Cases where a particular side won a war and imposed a peace settlement but was subsequently unwilling to actually enforce this settlement?

Jan 2017
1,308
Durham
No but they were the ones that crafted most of it in regards to Germany, America had little real interest in what happened to Germany.
And allowed them to absorb half of Europe because of it, makes Munich pale by comparison.
I don't think that's the case at all.

The United States was in the war because they cared about what was happening in other parts of the world.

The United States saw it not too dissimilarly to Britain in that both nations wanted a strong German economy to trade with but neither wanted a Germany capable of turning Europe upside down.

France was different because she shared a border with Germany and was first in the firing line and had history with them, which is why they were more concerned with security than trade.

The idea for the United States, as it was with Britain, was Germany recovering to be a source of revenue while settling down to a peaceful existence. The United States was very concerned with breaking up the old way of doing things, which included secret, binding alliances; because they, quite rightly, felt there was more to the outbreak of WW1 than German aggression.

As for allowing Germany to absorb half of Europe, the problem was that Britain and France didn't want war in continental Europe. They were colonial powers who had a vested interest in maintaining both peace at home and colonial possessions. It was always going to be a wrench to use up their resources fighting for land that had no strategic interest for them. Add to that parts of France being smashed to bits during WW1 and you can see why the French weren't overly keen on a re-run. On the other hand, you had the Germans who felt they had something to prove, strategically very interested in continental European land and driven by a body of people who were highly committed to war in Europe.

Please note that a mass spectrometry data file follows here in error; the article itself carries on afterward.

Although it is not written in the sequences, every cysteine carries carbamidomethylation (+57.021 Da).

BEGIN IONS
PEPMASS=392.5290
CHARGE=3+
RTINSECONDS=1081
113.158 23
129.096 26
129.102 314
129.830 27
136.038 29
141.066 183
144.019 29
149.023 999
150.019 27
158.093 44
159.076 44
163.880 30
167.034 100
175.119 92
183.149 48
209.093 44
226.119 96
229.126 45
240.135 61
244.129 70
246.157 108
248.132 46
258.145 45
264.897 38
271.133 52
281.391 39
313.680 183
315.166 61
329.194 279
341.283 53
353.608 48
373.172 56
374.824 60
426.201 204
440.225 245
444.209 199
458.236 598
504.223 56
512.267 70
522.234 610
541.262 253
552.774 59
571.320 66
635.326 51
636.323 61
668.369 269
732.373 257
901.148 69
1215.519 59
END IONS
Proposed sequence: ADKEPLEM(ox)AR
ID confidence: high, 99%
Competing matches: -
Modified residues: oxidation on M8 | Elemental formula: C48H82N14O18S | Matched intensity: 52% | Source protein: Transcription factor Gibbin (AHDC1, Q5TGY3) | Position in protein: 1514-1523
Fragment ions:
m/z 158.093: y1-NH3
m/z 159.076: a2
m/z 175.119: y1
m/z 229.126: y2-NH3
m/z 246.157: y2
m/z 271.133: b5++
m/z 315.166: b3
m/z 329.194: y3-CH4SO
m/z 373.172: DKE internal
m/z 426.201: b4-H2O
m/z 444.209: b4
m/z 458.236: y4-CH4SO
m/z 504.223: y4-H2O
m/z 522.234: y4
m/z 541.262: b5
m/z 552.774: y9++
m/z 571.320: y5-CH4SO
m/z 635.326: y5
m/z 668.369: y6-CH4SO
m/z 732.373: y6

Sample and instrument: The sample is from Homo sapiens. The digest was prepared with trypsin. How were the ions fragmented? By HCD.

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Apr 2017
1,626
U.S.A.
I don't think that's the case at all.

The United States was in the war because they cared about what was happening in other parts of the world.

The United States saw it not too dissimilarly to Britain in that both nations wanted a strong German economy to trade with but neither wanted a Germany capable of turning Europe upside down.

France was different because she shared a border with Germany and was first in the firing line and had history with them, which is why they were more concerned with security than trade.

The idea for the United States, as it was with Britain, was Germany recovering to be a source of revenue while settling down to a peaceful existence. The United States was very concerned with breaking up the old way of doing things, which included secret, binding alliances; because they, quite rightly, felt there was more to the outbreak of WW1 than German aggression.

As for allowing Germany to absorb half of Europe, the problem was that Britain and France didn't want war in continental Europe. They were colonial powers who had a vested interest in maintaining both peace at home and colonial possessions. It was always going to be a wrench to use up their resources fighting for land that had no strategic interest for them. Add to that parts of France being smashed to bits during WW1 and you can see why the French weren't overly keen on a re-run. On the other hand, you had the Germans who felt they had something to prove, strategically very interested in continental European land and driven by a body of people who were highly committed to war in Europe.
America got involved in ww1 because Germany was sinking ships with americans on them, that was the main justification. There were many other reasons but the primary reason average americans supported the war was because Germany was viewed as a threat to America. Everything else was secondary.
Yes, everyone wanted a well off Germany so they could pay the reparations. When that didn't happen, the reparations were eventually dropped.
America was largely uninterested in foreign affairs outside of the western hemisphere, which well evidenced by the isolationist policies between the wars. That doesn't mean americans didn't care at all, we put embargoes on fascist powers and pressured them to be less threatening (such as Japan in China) but ultimately refused to intervene militarily until the war was brought to us directly. Exceptions being Wilson's policies, which were unpopular.
The absorbing half of Europe was in reference to the Soviet takeover of eastern Europe at the end of ww2.
 
Feb 2019
848
Serbia
Peace of Amiens and Malta. It was favourable to France with Britain having to restore the island to the Knights, however Britain didn't do this and France couldn't get them to abide.

After the Congress of Vienna Spain didn't return Olivenca to Portugal, though I don't know if this counts since both were on the winning side.
 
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